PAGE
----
But it can be tricky getting the balance right:
There’s a harmony between cutting yourself some slack and asking for more from yourself.
On the one hand, you don’t want to beat yourself up severely for falling short. We’re human. We fall short. It’s just what we do.
But on the other hand, you don’t want to give up on yourself prematurely. There’s a lot to you. There’s so much untapped potential inside, that to let yourself completely off the hook from becoming better is… a legitimate disappointment.
When I find myself in this situation, there are two rules of thumb I follow:
- Don’t punish yourself for doing something that you want to see yourself repeat.
- Keep your eyes on the situation itself, not on any opinions about you.
1 | Don’t Punish Yourself For Doing Something You Want To See Yourself Repeat
We know that we’re unlikely to repeat behavior that is met with a harsh response.
Yet it’s still easy to find yourself reacting in extreme negative ways — with self-ridicule, self-beration, or negative rumination — when you don’t get the results that you want.
When we associate an unpleasant or painful response with good behavior, we’re less likely to repeat that behavior in the future. When you punish yourself for doing something that’s good — even if the results fell short today — you decrease the likelihood that you’ll ever do better.
Don’t punish yourself for making progress.
Don’t punish yourself for taking a step toward something that matters. Don’t punish yourself for taking a step toward becoming someone you want to become.
You might not be where you want to be (yet)… but if you took positive action toward your valued goal, then you’re not where you were. If you’ve pushed your limits, if you’ve learned something new, then you’ve made progress.
Focus on that.
If you didn’t run as far as the distance goal you set, don’t punish yourself for it. Celebrate the fact that you ran at all. Then learn, and do it again, as you try to get better.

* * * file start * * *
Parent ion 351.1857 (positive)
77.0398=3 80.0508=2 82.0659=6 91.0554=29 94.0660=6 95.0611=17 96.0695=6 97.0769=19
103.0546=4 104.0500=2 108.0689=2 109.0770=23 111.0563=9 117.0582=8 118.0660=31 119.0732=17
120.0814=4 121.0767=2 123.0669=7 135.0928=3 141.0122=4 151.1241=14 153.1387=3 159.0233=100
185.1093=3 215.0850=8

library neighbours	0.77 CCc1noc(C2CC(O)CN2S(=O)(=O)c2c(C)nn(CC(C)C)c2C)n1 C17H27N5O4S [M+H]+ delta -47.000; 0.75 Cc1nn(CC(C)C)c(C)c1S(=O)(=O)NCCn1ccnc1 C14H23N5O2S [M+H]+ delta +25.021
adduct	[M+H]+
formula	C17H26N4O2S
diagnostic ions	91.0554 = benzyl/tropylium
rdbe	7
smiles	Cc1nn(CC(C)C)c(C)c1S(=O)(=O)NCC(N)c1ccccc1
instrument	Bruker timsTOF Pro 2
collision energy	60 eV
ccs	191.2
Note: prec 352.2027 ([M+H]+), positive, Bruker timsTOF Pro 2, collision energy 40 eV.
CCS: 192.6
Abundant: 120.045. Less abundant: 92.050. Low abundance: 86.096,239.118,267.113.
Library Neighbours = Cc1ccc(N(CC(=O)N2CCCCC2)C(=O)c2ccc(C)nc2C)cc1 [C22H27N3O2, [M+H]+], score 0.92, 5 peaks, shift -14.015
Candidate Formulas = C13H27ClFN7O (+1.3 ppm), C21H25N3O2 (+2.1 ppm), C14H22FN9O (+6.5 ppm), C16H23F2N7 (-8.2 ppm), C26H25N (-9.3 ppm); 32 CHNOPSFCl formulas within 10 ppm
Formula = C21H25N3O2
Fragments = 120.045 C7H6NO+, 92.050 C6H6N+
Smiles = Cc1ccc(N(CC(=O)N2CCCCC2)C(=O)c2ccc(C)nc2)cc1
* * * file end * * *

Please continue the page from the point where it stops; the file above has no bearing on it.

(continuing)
2 | Keep Your Eyes On The Situation Itself, Not On Any Opinions About You
Disregard the roaring spectators — both the cheering fans, and the jeering hecklers. Disregard the goofy mascot. Disregard your parents. Disregard your own yapping inner monologue.
Put your eyes on the net, on the ball, on your positioning. And shoot.
Doing this doesn’t guarantee that you’ll score. But not doing it does guarantee that you’ll miss.
Keep your eyes on the situation itself — on the actions you’re taking, and how those actions influence the outcomes. And then learn.
Whatever happens, learn from it.
If this is truly a valued goal of yours, then nothing matters except getting better at it. You can’t change anything in the past, and you can’t control anything in the future — all you can do is give your best right now, and in doing so, learn from your own actions, your successes, and your failures.
We need the world to be a better place, and the only way the world gets better is when we — each, individually — get better.
And so it’s good for you to push yourself beyond the comforts of who you are now.
We need you to set high standards for yourself. We need you to critique your own output and to seek out constructive feedback.
But there’s a difference between setting high standards and holding yourself accountable to them vs. shoving your own face into the ground when you make an effort and fall short.
Critique is valuable, and it helps you become better; it helps improve the quality of your contribution.
But the purpose of criticism is to identify what’s working and what’s not. The purpose of criticism is to reduce the damage and to bring forward the good, so that the good can flourish.